Each year, visiting anglers spend about $41.3 million to catch the prized game fish that flit through Belize’s inshore waters. But the country’s sports fishing industry is in danger. A handful of local fishermen who deploy gillnets — a destructive form of netting that can kill animals from shrimp to whales — are wiping out the recreational species that are a major lure for tourists.
Tour operators, activists and fishers alike say only a total ban on gillnets can cut through the government’s complex web of laws and near total lack of at-sea enforcement of fishing rules. But in a move that perplexes many, the Fisheries Department has dismissed calls for a ban on these nets for nearly 20 years.
Better off alive
Belize’s quilt of sand flats, seagrass meadows, mangroves and river mouths nurture the so-called “grand slam” of flats fishing: tarpon, permit and bonefish. These species, famed for their speed and acrobatics, can inspire anglers to travel great distances and empty their wallets for gear, guides and lodging — a big boon in a country where 35 percent of jobs depend on tourism.
Andrew Roe, president of the Belize Game Fish Association, recounted the tale of a visiting sports fisher who decided to pursue permit, a spade-shaped fish known for its knack at avoiding lures.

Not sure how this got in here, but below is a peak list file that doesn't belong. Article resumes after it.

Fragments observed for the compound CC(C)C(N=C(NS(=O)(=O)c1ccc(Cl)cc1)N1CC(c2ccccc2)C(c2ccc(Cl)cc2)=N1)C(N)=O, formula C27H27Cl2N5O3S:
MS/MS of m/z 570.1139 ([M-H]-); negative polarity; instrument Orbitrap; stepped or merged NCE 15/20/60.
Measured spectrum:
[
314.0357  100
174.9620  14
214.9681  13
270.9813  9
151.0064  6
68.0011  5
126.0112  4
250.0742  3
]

“He’s been at it for two years,” Roe said. “So far, he’s spent $50,000 and he’s not caught one permit yet.” Explaining that a permit would fetch only a few dollars as fillets, Roe added: “The value of that fish being alive and swimming around in the ocean far, far exceeds what it would be worth if it were dead.”
Though $50,000 and counting for a single fish might be extreme, anglers routinely outspend other tourists by a factor of three. According to Alissa Gentry of El Pescador Resort, a fishing lodge on Ambergris Caye, the resort’s guests spend around US $515 per day — the lion’s share of which goes to hire fishing guides, one of the highest-paid professions in Belize.
According to a 2013 report from the Bonefish and Tarpon Trust, Belize’s sports fishing industry supports over 2,100 full-time jobs. This is not an insignificant number in a country with a population of less than 400,000.
The gillnet scourge
Coastal development, habitat loss and other issues threaten the future of Belize’s flats fishing. But the one problem nearly everyone agrees on is gillnets — including the gillnetters themselves.
One fisherman from Punta Gorda, speaking anonymously for fear of reprisals, explained that he had given up these nets for good only a few weeks before the interview. “I love gillnets,” he said. “I can set them in the evening around four or five and go back to my bed. I check them one time at night, and in the morning I have some fish. It’s easy.”
“But,” he added, “I also see the impact gillnets are having on the country. I see the damage we do. I had to change.”
He said that he now works to persuade other gillnetters to switch to less-destructive gear like hook-and-line.